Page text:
For being a beacon of hope, welcoming refugees and immigrants with open arms and for its unspoiled environments and dynamic cities, Canada has been named the Travel + Leisure’s “Destination of the Year 2017.”
The praise and accolades are enough to make any Canuck blush.
They come fast and furious in the US travel magazine’s editorial, which pays homage to their northern neighbor.
“In 2017 all signs pointed north,” editors wrote, adding that Canada has become an influential global leader — “a nation defined by tolerance and hope.”
To determine the winner, experts looked for destinations that best capture the travel zeitgeist of the moment.
Along with celebrating a milestone anniversary — Canada marked its 150th anniversary this year — the country distinguished itself during a particularly divisive time, editors said, presenting itself as a “unifier of communities and cultures.”
The result? Global interest in the country, which has long languished quietly under the shadow of its formidable US neighbor, has grown significantly, with its world-class cities, “epic natural wonders,” and burgeoning, creative food and arts scenes, finally coming to light.
Past honorees include Portugal, which was crowned the 2016 Destination of the Year, and Cuba in 2015.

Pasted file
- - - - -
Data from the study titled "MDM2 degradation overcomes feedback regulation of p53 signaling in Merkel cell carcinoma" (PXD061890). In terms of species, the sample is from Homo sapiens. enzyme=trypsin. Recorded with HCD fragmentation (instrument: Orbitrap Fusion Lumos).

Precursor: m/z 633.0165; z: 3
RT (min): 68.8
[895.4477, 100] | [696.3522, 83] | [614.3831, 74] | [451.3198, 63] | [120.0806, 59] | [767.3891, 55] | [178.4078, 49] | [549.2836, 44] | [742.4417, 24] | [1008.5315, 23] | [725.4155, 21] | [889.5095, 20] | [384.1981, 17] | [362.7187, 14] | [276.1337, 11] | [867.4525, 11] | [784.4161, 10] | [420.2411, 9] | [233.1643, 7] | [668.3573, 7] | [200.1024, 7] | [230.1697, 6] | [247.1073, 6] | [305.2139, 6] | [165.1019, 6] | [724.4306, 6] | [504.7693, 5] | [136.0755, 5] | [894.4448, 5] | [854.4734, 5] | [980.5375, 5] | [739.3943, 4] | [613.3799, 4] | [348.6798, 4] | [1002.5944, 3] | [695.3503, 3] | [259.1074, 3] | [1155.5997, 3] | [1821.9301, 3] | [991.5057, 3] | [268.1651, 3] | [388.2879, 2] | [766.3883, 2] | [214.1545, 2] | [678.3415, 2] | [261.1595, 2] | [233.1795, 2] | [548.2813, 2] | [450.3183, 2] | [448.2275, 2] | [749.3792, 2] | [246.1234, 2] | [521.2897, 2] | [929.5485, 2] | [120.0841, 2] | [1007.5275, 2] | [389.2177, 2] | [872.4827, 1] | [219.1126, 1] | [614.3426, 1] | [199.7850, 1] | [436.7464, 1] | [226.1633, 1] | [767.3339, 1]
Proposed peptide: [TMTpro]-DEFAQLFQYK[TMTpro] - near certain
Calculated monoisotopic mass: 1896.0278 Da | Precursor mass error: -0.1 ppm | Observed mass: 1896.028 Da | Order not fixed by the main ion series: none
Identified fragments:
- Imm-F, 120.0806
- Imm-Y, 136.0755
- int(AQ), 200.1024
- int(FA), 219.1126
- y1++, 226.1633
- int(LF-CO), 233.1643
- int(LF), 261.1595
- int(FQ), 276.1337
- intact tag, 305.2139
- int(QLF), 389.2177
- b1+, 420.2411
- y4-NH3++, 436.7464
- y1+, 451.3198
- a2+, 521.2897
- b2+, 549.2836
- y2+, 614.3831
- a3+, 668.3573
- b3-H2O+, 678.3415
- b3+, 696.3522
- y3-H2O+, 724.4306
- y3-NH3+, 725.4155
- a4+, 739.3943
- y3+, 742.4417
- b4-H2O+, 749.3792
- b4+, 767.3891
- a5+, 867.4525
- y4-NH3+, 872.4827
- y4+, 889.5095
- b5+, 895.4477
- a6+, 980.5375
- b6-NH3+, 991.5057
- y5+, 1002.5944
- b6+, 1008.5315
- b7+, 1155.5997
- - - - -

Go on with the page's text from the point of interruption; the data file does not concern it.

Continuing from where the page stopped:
Travel + Leisure isn’t the only publication to shine the spotlight on Canada this year. Back in 2016, experts at Lonely Planet also named Canada their pick for the top country to visit in 2017.
Likewise, the findings of a recent industry report from market research provider Euromonitor International suggest that Canada will stand to gain from the ‘Trump slump’ phenomenon and the US president’s controversial administration.
Unveiled at the World Travel Market in London, England last week, analysts credited Prime Minister Justin Trudeau, described as “young, trendy, clever, articulate and welcoming” as a boon for Canadian tourism.
“Canadian cities Toronto and Vancouver are in a strong growth period, as the low Canadian dollar ensures Canada is an affordable holiday destination for many,” analysts wrote.
“Canada is also likely benefiting from some substitution effect, as its current political vision is the near-opposite of its southern neighbor, advocating openness and stronger ties with other countries.”